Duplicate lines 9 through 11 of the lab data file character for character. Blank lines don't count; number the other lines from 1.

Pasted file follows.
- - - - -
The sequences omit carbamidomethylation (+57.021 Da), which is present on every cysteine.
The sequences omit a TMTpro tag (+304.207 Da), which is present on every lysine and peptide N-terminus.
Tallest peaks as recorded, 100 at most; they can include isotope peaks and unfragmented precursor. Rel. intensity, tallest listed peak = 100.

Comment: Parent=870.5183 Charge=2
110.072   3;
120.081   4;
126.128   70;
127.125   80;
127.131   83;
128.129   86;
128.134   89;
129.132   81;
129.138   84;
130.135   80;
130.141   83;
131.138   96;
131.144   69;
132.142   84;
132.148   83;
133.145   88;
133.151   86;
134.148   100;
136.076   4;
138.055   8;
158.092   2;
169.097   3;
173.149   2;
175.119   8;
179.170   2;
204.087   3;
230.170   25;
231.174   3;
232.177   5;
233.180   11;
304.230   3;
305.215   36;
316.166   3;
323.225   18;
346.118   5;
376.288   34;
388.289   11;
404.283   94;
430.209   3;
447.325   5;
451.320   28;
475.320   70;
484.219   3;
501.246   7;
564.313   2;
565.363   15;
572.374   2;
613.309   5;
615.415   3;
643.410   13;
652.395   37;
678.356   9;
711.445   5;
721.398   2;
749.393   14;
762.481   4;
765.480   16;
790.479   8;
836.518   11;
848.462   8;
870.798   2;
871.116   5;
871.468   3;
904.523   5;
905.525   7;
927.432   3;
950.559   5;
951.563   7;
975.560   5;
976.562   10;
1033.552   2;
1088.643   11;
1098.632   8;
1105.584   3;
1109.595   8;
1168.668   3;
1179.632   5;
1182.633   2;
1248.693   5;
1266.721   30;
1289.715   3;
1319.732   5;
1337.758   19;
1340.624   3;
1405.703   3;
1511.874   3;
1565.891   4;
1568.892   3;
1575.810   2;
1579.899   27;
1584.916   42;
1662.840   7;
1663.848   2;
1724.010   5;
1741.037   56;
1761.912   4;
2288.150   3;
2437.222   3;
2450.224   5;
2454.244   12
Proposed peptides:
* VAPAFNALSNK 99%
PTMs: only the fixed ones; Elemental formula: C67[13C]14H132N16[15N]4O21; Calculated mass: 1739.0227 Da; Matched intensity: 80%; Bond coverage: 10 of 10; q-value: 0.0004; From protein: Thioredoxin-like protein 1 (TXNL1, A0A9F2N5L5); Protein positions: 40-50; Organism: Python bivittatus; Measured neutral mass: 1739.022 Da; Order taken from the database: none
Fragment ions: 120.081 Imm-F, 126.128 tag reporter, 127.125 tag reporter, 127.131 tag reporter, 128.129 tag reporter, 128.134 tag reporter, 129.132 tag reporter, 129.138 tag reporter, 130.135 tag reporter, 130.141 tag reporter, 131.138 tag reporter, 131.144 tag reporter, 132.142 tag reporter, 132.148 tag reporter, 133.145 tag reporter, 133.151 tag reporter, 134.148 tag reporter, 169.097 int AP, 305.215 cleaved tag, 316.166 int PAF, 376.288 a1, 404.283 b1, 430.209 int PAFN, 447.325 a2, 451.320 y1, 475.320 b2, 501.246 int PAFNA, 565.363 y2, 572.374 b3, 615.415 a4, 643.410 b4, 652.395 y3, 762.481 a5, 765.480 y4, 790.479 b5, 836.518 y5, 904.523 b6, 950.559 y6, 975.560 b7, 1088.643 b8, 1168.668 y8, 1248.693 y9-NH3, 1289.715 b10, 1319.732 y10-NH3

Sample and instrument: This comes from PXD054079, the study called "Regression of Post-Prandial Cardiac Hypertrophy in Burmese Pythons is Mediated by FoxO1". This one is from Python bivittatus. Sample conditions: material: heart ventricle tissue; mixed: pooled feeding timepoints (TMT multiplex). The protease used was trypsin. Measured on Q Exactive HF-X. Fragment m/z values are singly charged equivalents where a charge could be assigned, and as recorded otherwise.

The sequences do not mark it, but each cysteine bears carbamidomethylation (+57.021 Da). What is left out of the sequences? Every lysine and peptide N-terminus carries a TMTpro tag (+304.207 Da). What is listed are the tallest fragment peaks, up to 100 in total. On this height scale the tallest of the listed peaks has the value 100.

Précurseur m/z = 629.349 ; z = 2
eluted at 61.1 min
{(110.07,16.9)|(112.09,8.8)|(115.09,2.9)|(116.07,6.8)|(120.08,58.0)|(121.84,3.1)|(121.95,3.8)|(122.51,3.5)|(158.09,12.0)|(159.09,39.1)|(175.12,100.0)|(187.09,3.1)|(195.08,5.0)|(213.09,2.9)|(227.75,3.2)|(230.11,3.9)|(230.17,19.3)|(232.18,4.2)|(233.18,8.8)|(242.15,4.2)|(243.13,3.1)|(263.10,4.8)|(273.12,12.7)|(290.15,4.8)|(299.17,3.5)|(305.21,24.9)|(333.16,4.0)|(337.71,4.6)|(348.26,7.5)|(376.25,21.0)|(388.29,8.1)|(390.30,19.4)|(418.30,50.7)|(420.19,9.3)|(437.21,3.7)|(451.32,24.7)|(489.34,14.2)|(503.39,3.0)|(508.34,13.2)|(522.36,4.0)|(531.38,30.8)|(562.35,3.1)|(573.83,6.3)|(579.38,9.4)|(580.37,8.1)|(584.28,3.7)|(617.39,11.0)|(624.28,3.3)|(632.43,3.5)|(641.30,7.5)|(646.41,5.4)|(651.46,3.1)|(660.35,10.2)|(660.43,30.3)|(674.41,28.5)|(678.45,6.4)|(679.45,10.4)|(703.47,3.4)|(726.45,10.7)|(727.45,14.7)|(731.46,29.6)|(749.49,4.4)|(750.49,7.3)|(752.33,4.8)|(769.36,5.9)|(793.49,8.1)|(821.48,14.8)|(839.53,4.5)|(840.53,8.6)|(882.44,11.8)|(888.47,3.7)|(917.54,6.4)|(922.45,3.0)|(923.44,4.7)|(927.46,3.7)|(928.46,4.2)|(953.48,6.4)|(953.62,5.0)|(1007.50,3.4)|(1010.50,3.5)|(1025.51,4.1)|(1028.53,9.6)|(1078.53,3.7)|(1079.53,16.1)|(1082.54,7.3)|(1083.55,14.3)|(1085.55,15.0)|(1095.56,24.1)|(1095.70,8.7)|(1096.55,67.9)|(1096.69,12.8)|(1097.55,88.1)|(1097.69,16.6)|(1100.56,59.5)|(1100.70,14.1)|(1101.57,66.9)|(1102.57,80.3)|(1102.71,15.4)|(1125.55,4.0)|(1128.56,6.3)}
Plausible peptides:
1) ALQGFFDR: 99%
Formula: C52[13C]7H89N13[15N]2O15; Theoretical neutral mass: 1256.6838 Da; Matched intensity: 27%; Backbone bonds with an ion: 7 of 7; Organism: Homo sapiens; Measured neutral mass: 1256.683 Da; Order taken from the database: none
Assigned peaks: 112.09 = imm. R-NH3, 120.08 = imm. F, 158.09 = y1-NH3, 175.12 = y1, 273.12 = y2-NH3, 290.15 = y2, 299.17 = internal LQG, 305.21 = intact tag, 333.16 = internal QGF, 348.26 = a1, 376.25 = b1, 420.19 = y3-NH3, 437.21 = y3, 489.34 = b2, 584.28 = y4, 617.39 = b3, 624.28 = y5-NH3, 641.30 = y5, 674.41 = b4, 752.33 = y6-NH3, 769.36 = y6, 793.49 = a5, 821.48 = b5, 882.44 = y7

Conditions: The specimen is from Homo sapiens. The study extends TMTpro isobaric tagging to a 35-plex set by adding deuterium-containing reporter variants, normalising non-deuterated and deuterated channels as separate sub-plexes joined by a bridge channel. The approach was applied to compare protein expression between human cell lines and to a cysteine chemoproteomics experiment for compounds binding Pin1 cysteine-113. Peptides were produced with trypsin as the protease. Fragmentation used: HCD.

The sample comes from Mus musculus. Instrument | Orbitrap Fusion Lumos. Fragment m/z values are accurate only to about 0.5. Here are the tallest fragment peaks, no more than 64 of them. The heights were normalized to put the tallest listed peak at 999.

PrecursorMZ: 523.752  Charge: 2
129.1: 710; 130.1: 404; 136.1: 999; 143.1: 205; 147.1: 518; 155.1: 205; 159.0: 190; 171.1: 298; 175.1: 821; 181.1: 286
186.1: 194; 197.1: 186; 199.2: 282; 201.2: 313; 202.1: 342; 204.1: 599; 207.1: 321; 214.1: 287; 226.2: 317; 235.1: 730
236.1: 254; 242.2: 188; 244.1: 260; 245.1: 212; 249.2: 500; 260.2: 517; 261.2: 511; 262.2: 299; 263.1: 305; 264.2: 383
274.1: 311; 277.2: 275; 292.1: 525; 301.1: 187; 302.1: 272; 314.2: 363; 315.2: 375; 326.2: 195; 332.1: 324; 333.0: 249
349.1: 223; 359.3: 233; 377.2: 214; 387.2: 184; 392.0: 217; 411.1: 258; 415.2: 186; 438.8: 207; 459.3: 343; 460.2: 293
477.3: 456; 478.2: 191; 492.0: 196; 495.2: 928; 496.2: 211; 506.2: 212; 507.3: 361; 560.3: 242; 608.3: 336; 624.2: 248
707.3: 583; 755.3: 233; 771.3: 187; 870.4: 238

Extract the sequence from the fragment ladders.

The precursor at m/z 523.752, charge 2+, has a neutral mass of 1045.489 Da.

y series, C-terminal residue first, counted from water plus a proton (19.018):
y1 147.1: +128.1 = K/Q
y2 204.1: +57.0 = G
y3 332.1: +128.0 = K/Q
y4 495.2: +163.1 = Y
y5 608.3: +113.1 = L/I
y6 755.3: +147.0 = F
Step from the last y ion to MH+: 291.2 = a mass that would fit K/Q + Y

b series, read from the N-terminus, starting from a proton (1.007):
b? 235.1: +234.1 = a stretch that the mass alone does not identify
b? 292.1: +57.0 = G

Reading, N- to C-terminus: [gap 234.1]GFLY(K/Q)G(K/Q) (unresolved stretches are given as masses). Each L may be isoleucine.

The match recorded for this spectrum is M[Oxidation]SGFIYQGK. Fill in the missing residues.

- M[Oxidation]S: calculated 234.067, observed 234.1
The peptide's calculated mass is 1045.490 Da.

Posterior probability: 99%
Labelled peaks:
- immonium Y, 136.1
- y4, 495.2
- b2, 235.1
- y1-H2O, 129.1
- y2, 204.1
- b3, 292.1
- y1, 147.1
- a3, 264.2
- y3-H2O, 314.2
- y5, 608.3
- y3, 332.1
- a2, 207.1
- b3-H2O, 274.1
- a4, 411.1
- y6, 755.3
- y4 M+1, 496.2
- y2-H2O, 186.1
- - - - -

127.131   83;
128.129   86;
128.134   89;